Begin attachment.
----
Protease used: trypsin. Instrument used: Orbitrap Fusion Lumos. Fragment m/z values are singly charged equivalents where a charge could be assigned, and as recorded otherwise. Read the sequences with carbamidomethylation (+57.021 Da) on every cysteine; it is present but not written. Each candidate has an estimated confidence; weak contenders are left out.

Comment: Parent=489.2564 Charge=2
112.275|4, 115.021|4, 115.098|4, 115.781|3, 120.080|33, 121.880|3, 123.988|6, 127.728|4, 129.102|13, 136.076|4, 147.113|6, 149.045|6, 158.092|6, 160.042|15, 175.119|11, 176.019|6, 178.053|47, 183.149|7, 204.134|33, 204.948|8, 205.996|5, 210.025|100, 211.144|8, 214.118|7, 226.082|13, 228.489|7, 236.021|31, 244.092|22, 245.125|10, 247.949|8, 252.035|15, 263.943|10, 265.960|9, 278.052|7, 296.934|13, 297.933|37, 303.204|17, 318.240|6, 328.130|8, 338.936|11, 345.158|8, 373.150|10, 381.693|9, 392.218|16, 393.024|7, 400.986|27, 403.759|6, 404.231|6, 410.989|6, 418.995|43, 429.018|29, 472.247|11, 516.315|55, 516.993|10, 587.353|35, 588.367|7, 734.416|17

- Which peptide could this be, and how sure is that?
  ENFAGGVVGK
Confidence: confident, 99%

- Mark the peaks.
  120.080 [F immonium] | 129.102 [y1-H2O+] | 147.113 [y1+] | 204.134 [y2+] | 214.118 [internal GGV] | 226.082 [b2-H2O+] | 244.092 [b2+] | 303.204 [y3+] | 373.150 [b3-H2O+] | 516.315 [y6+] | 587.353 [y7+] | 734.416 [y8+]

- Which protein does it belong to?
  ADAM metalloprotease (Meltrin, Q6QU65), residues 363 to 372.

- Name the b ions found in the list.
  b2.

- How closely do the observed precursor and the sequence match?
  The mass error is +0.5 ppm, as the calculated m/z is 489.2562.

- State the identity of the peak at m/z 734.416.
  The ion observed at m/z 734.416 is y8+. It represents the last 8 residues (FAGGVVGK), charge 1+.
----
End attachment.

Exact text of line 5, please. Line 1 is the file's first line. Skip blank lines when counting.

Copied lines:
  ENFAGGVVGK